Steve and Veronica Baetje Built Missouri's Top Cheesemaker. Now It Could Be Yours

May 30, 2018 at 7:47 am
Steve and Veronica Baetje are selling their acclaimed creamery. - COURTESY OF BAETJE FARMS
Steve and Veronica Baetje are selling their acclaimed creamery.

Twenty years ago, Steve and Veronica Baetje bought a goat and her kid for $45 and taught themselves how to make goat cheese. In the years that followed, their creamery, Baetje Farms (8932 Jackson School Road, Bloomsdale; 573-483-9021), became an internationally renowned brand, with goat cheese recognized as some of the best in the world.

Now, the pair are ready for their next chapter.

In a Facebook post last Wednesday, the Baetjes announced that they are seeking a buyer for their acclaimed creamery, offering Baetje Farms as a turnkey business. The asking price for the four-acre Bloomsdale farm and brand, including all equipment and proprietary information such as recipes and techniques, is $1.5 million.

"In 1998 Baetje Farms began with the dream of someday owning our very own successful farmstead artisan cheese company....20 years and more than 70 national and international awards later....Steve and Veronica Baetje are looking for the next successor to elevate Baetje Farms onward to the next level," they wrote.

"It's been twenty years now, and we were like, 'Let's do something more,'" Veronica explains. "It's not that we don't enjoy what we are doing — we just felt like we'd come full circle, and in order for the business to get to the next level, it probably needs to go to a different owner."

Anyone who has dined at the area's top restaurants is likely familiar with the Baetje Farms name, which has become synonymous with high-quality goat cheese. However, its fame spans far beyond Missouri. The Baetjes have been profiled in the New York Times and their cheeses have won more than 70 international awards, including being named a four-time Super Gold winner at the world cheese awards in Europe — a prestigious honor awarded to only 50 of the 3,000 cheeses that enter.

For Veronica, the recognition has been humbling and completely unexpected. "We're just people who like goats and started making cheese," she says. "We're not special."

Though many would disagree with that claim, Baetje Farms indeed has humble — and poignant — beginnings. After Steve and Veronica were married in 1991, they took on the renovation of an old farmhouse, but found themselves burnt out on the project after seven years of backbreaking work. The pair moved to a Mennonite community in Mt. Vernon, Illinois, where they produced all of their own food. Veronica wanted to incorporate dairy into their farming repertoire so she could have ice cream, yogurt and cheese, but cows were too expensive. They settled on goats, and the pair taught themselves cheesemaking and goat husbandry.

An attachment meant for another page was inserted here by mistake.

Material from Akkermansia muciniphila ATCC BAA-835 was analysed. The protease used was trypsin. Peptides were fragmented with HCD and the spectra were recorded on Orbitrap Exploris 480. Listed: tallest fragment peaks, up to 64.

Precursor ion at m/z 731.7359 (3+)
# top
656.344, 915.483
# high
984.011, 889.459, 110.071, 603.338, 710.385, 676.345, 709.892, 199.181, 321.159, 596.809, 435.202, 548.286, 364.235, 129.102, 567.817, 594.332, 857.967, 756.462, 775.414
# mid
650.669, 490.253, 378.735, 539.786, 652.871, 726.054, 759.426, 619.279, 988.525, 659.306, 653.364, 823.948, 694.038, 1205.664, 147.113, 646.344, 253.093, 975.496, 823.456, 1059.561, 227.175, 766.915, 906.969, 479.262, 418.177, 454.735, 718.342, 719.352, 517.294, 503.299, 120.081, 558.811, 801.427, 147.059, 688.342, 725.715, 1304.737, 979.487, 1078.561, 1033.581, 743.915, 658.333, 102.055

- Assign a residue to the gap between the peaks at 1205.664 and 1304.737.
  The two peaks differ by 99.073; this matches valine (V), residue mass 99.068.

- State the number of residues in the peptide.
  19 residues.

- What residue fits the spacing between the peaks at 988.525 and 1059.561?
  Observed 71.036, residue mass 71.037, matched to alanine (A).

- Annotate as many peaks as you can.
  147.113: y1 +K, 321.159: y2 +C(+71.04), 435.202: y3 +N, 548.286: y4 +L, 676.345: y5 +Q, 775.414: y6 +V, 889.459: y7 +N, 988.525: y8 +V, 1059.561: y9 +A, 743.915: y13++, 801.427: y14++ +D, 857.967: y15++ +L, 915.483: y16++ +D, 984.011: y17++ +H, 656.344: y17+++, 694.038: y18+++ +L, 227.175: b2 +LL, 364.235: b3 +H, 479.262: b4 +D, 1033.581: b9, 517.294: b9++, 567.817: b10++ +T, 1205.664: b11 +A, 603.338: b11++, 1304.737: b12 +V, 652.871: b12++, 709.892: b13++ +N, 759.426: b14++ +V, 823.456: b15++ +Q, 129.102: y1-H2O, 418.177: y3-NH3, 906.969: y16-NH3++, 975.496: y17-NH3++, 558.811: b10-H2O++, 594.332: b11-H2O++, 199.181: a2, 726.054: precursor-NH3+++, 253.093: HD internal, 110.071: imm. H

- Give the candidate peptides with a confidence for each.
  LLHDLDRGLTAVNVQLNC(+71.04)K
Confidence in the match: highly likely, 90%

Around this time, the Batejes were coming to terms with the fact that they were unable to have children of their own — a reality that was even more difficult to accept in the Mennonite community, where it is common to have large families. Veronica threw herself into cheesemaking as a way to deal with her personal pain.

"It was very healing for me," Veronica says. "We really wanted to have a family but we couldn't. I would take a kerosene lamp and go out to the shed to milk the goats and take care of them. It felt like a way for me to still be involved in the circle of life."

You could be the owner of this acclaimed Bloomsdale creamery. - BETH FARROW CLAUSS
You could be the owner of this acclaimed Bloomsdale creamery.

The Baetjes moved from Mt. Vernon to their current address in Bloomsdale in 2005, which is when their cheesemaking operation took off. At first, they thought Veronica would take care of twenty or so goats and Steve would keep his day job in stonework and construction. However, they quickly realized that they had a more than full-time operation on their hands.

As Baetje Farms took on a life of its own, Steve and Veronica went along for the ride, even at the expense of other interests. Now that they have reached the twenty-year mark, they've decided to reassess what they want out of life. As Veronica explains, Steve is a talented stonemason who, together with his sister, would like to get into renovating houses in the St. Louis area. Because the cheese business takes up so much time, he has been unable to pursue that path.

For her part, Veronica wants to remain in cheesemaking, but not in her current capacity. As part of the sale, she is offering to stay on at Baetje as a consultant. She is also entertaining the idea of serving as a consultant for other brands that are just getting started as well as teaching goat husbandry in the developing world.

As for Baetje Farms, she envisions it remaining a top-quality artisan creamery but sees the potential for expanding the operation. "We could see this as a place for agritourism, a wedding venue or a bed and breakfast," she says. "I could also see a French company that wants to get a foothold in the American market being interested. They have experience with expanding production while maintaining the quality of the product. It will be interesting to see who comes forward. "

For now, however, Veronica emphasizes that it is cheesemaking as usual at Baetje Farms. "Some people are acting like we aren't in business anymore and that's not the case," she explains. "We're operating business as normal and seeing this through to the end."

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